Consider who you loan money too and, perhaps more importantly, the manner in which your loan agreements (promissory notes) are drafted. By way of example, in what appears to be a failed construction project in Conrad FLB Management, LLC v. Diamond Blue International, Inc., 44 Fla. L. Weekly D2897a (Fla. 3d DCA 2019), a group of lenders lent money to a limited liability company (“Company”) in connection with the development of a project. Promissory notes were executed by Company and executed by its managing member as a representative of Company, and not in a personal capacity. Company, however, did not own the project. Rather, an affiliated entity owned the project (“Affiliated Entity”). Affiliated Entity had the same managing member as Company. Once the Company received the loan proceeds, it transferred the money to Affiliated Entity, presumably for purposes of the project.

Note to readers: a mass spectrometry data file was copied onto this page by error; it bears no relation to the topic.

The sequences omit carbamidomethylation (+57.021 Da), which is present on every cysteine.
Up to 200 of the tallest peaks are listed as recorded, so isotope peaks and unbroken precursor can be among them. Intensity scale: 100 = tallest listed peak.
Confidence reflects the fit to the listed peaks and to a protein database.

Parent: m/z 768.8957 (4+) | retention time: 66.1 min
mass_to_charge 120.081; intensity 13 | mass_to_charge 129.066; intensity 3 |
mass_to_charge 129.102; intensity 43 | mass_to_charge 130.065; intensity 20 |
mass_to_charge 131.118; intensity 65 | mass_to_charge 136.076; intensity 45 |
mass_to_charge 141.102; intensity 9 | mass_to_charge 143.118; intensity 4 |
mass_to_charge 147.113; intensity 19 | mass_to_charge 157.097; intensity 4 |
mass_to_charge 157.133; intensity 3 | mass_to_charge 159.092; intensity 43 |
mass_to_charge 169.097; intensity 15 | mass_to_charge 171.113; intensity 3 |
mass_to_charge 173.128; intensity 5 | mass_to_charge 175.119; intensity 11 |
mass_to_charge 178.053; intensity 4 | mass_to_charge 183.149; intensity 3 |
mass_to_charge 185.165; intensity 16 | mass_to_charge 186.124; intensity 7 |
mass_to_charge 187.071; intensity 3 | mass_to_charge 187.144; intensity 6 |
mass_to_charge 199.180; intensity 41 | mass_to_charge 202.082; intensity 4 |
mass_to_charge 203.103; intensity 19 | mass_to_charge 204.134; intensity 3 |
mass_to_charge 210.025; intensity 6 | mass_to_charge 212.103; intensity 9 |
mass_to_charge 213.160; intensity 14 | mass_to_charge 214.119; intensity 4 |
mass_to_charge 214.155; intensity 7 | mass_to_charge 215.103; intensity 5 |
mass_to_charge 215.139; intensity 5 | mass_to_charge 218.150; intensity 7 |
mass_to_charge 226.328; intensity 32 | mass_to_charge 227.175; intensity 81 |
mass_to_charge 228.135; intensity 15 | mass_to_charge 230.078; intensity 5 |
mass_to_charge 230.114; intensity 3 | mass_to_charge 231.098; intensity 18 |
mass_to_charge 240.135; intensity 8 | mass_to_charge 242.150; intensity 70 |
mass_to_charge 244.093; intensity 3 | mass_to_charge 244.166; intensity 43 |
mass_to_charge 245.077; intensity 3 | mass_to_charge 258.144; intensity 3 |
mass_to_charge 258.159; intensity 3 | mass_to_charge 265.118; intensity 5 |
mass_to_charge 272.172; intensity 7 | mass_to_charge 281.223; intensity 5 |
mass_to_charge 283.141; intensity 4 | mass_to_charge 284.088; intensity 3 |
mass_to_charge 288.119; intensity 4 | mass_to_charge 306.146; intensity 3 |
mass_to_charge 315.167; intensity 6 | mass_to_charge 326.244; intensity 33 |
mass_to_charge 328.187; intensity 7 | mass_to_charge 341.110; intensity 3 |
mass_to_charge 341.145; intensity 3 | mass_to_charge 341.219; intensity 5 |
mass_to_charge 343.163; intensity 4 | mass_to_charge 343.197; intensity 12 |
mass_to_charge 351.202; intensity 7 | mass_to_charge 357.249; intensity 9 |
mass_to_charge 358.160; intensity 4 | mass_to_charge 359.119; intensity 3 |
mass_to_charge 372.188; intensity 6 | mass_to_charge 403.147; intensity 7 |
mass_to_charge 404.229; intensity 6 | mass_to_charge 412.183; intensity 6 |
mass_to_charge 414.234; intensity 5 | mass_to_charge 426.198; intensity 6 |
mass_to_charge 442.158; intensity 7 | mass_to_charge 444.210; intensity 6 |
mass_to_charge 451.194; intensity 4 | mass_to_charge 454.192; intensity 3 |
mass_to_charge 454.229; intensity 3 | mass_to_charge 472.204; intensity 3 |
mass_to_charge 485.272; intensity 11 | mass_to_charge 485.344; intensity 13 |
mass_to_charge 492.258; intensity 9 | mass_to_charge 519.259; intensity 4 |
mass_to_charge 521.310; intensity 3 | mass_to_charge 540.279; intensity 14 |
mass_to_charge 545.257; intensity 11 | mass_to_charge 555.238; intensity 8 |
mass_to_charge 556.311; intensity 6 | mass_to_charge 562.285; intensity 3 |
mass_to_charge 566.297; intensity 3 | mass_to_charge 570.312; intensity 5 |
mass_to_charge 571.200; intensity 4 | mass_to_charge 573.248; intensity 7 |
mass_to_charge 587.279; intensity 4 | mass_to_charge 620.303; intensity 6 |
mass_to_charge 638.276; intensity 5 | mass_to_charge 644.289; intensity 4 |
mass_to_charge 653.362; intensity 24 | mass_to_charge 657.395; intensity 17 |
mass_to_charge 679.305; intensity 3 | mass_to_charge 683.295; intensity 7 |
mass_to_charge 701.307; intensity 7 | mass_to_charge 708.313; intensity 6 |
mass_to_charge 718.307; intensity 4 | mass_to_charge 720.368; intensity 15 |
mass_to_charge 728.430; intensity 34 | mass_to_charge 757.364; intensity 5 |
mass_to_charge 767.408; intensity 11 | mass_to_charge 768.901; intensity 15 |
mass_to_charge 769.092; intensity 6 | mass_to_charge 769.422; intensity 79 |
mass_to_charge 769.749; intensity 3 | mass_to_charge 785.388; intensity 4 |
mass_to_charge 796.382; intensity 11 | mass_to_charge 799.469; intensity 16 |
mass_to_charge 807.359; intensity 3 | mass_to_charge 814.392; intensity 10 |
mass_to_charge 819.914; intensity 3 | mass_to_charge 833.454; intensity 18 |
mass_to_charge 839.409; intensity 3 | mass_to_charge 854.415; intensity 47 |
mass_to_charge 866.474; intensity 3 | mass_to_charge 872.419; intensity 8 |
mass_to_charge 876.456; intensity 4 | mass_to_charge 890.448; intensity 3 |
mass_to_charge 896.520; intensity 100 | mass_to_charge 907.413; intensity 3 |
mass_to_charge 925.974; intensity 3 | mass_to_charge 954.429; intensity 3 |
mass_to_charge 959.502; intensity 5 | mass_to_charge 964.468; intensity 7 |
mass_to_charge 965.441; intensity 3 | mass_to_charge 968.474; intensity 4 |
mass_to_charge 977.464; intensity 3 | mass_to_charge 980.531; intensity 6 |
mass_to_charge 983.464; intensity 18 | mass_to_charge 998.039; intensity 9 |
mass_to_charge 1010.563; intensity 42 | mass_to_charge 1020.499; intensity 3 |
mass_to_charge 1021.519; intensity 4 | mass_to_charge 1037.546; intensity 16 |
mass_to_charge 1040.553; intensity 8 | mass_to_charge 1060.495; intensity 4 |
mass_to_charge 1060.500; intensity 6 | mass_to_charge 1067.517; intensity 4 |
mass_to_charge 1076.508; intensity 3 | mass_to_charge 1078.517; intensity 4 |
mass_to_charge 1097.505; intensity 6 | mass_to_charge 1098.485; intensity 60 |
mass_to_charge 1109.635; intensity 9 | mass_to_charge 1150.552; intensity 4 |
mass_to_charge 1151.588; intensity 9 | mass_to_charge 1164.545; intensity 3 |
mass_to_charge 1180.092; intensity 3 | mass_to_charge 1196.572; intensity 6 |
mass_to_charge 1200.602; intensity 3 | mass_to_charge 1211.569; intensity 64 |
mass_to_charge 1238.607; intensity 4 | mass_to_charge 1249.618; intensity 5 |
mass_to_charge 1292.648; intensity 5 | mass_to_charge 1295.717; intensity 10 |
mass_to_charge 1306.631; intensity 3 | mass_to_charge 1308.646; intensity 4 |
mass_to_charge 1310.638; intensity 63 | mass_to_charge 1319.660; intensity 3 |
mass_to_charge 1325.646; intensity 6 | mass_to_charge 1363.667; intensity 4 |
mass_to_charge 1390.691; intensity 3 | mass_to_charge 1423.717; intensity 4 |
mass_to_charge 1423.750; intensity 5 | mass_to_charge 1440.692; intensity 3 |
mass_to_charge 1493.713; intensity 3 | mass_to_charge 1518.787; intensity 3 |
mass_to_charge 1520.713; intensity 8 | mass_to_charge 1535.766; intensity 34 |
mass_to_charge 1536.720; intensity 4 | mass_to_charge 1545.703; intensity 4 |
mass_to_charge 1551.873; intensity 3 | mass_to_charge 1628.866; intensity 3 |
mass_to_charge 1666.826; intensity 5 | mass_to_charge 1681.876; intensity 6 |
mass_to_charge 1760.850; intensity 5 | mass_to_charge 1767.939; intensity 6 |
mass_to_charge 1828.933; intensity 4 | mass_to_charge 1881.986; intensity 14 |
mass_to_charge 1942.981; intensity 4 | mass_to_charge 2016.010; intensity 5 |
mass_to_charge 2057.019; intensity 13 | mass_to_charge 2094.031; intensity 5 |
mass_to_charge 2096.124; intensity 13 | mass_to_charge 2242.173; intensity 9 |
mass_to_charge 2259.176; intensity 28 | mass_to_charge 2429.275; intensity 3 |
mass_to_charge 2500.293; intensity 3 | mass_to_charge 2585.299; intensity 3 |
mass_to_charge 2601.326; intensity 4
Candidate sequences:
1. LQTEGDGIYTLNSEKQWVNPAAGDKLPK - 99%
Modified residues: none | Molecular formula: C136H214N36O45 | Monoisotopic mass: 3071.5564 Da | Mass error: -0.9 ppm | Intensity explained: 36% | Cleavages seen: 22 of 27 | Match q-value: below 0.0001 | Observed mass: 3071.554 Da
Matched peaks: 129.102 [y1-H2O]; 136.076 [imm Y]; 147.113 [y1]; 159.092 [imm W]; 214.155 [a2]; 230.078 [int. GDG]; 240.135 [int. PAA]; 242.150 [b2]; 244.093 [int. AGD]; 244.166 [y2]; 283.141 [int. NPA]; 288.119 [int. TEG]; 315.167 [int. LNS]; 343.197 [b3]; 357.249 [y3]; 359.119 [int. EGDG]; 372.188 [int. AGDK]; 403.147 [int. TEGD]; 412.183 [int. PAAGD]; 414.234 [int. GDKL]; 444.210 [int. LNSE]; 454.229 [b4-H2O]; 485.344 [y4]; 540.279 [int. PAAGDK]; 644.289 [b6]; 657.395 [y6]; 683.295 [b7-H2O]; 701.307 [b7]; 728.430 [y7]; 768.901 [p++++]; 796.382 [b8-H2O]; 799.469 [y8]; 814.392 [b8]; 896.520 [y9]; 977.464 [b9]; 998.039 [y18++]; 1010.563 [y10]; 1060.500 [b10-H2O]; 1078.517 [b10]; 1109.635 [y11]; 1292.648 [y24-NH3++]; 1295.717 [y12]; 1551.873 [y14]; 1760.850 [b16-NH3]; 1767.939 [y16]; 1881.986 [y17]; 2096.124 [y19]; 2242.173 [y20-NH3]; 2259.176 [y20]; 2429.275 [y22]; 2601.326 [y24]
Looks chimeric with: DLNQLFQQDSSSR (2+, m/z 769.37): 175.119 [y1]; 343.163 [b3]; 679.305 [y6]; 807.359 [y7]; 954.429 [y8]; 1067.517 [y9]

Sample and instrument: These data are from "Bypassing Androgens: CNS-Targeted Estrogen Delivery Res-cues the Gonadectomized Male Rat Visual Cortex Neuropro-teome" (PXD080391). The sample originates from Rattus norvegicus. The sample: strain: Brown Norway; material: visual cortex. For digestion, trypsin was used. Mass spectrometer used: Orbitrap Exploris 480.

The loans were not repaid and the lenders sued Company, Affiliated Entity, and its managing member, in a personal capacity. The lenders claimed they were all jointly liable under the promissory notes. Although the trial court granted summary judgment in favor of the lenders, this was reversed on appeal as to the Affiliated Entity and the managing member because there was a factual issue as to whether they should be bound by the note executed on behalf of Company.
First, Florida Statute s. 673.4011(1) provides that “a person is not liable on a promissory note unless either (a) the person signed the note, or (b) the person is represented by an agent who signed the note.” Conrad FLB Management, LLC, supra. Affiliated Entity is a separate entity and did not execute the note.